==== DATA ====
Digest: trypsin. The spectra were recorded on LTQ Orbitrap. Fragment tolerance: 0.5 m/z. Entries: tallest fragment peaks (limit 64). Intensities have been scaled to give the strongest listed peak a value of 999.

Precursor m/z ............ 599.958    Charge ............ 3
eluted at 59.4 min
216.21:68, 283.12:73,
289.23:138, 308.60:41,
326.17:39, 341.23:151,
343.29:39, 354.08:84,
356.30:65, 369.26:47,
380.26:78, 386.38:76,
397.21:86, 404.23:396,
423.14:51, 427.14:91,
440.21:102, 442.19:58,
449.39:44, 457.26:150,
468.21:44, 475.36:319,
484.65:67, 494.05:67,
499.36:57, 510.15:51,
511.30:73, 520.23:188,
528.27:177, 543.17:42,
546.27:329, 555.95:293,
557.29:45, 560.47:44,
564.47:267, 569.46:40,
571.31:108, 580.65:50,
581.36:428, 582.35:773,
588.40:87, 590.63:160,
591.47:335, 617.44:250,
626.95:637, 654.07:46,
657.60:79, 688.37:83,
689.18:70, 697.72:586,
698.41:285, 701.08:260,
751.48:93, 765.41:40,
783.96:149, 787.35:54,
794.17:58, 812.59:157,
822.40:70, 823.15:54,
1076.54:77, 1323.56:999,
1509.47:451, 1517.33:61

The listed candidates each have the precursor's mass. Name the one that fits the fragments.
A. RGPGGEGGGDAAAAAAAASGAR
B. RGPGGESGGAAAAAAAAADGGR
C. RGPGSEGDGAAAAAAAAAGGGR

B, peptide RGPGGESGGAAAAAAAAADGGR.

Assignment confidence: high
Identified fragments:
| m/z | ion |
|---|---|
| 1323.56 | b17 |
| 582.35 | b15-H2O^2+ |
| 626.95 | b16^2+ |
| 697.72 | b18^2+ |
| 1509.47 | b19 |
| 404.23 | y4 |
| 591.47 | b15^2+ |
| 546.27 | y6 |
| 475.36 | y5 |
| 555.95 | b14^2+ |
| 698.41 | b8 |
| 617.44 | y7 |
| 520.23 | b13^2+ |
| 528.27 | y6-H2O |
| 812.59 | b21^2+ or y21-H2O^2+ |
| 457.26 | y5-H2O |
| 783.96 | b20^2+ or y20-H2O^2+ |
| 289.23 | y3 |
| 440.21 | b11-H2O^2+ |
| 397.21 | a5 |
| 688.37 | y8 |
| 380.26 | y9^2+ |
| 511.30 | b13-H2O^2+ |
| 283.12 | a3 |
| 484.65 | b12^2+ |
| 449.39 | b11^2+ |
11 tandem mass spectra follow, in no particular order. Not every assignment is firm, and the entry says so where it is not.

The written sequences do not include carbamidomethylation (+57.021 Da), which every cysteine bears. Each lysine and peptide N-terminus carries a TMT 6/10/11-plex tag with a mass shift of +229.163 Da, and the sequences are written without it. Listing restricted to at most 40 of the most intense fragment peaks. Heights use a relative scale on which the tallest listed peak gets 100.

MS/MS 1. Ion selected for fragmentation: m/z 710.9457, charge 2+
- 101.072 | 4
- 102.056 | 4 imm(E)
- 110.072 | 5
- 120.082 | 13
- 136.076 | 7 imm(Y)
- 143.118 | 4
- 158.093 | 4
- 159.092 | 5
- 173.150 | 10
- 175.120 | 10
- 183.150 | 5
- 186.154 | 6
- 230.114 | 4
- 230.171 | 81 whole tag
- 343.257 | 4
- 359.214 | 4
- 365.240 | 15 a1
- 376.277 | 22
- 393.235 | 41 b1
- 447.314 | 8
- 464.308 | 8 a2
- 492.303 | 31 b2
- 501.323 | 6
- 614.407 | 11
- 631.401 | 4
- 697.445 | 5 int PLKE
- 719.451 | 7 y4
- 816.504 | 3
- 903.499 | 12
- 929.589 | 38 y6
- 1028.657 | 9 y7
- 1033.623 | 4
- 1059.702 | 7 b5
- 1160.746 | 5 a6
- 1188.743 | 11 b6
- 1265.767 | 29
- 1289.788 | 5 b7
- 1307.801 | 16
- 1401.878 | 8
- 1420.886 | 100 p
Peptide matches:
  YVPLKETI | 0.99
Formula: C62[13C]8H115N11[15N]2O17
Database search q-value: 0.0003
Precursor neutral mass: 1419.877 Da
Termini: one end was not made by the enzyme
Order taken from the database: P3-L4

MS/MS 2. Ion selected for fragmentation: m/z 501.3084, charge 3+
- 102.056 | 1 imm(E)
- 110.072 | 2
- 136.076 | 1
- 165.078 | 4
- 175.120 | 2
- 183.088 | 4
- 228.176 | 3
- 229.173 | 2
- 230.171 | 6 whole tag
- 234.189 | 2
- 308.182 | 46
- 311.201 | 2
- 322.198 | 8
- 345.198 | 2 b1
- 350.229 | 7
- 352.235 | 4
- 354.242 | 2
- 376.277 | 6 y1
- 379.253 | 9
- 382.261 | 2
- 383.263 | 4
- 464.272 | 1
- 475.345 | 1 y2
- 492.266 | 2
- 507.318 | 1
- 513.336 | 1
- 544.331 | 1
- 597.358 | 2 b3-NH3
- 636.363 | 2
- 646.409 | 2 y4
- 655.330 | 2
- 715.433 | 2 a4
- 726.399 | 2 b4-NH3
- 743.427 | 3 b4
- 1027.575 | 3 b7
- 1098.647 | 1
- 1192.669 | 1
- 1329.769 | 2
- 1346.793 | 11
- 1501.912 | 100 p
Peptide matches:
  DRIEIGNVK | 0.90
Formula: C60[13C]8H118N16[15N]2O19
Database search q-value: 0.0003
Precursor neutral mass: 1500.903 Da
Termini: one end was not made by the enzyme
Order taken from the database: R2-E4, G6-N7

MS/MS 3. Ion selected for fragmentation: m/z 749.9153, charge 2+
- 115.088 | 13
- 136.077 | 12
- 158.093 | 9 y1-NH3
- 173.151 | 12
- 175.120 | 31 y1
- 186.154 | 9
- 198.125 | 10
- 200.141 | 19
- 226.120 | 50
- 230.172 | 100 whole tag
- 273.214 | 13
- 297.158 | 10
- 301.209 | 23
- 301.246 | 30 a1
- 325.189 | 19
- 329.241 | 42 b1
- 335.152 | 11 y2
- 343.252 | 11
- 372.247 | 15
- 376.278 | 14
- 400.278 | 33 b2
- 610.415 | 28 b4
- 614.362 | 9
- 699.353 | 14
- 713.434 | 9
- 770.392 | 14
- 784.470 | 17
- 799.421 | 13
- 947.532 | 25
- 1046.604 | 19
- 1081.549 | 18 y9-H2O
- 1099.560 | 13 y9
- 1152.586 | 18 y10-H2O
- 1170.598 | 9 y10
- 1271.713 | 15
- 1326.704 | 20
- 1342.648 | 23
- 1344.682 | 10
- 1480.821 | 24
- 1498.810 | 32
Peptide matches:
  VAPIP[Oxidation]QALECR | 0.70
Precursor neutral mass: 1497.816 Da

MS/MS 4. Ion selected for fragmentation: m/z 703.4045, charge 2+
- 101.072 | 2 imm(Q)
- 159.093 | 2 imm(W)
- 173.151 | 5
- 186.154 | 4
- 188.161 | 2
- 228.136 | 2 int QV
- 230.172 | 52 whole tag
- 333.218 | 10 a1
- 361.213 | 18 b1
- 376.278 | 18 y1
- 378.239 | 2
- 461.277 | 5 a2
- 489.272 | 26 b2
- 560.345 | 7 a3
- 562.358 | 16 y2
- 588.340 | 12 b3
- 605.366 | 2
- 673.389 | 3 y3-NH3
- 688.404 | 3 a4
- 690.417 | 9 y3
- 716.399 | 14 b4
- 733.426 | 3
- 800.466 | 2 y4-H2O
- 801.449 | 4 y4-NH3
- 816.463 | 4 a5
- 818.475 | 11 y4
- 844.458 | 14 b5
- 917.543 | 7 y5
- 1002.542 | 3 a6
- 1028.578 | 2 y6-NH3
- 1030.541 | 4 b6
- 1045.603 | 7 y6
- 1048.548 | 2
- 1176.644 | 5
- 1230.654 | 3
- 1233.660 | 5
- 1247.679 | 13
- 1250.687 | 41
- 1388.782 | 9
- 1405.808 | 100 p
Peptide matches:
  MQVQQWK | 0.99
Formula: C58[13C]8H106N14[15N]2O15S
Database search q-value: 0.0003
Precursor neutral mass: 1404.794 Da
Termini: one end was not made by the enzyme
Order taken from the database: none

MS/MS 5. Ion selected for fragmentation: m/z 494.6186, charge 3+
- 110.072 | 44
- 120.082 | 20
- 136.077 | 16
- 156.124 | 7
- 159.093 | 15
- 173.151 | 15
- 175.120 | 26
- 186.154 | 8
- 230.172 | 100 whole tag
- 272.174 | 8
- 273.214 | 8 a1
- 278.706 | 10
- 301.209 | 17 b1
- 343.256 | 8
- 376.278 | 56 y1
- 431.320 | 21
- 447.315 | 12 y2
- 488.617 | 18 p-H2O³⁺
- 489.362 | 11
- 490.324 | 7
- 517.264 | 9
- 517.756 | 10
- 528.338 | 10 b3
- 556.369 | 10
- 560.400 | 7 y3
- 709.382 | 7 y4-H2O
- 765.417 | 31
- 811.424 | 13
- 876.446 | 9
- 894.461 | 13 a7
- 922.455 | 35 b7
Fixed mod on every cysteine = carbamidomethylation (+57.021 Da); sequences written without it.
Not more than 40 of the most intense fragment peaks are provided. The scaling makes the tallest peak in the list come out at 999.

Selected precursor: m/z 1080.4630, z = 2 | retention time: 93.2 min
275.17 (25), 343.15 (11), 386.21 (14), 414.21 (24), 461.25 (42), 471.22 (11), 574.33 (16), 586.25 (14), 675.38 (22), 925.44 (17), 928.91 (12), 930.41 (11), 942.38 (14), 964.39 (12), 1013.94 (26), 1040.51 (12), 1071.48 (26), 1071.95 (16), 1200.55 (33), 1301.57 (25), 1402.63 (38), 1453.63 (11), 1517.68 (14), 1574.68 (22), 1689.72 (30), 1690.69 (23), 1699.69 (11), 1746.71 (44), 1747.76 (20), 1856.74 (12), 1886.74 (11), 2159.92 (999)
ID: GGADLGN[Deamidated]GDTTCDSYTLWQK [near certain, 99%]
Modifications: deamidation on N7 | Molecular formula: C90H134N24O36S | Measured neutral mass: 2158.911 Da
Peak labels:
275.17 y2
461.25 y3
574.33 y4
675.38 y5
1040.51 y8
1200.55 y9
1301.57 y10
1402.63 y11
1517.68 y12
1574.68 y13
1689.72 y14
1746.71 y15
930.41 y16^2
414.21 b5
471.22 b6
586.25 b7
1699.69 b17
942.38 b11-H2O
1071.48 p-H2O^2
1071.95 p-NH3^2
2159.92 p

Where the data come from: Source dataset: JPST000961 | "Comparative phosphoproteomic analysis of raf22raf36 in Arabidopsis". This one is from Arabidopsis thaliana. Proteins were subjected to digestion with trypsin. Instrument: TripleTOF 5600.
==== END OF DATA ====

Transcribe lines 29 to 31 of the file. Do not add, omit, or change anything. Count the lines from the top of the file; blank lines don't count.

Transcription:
698.41:285, 701.08:260,
751.48:93, 765.41:40,
783.96:149, 787.35:54,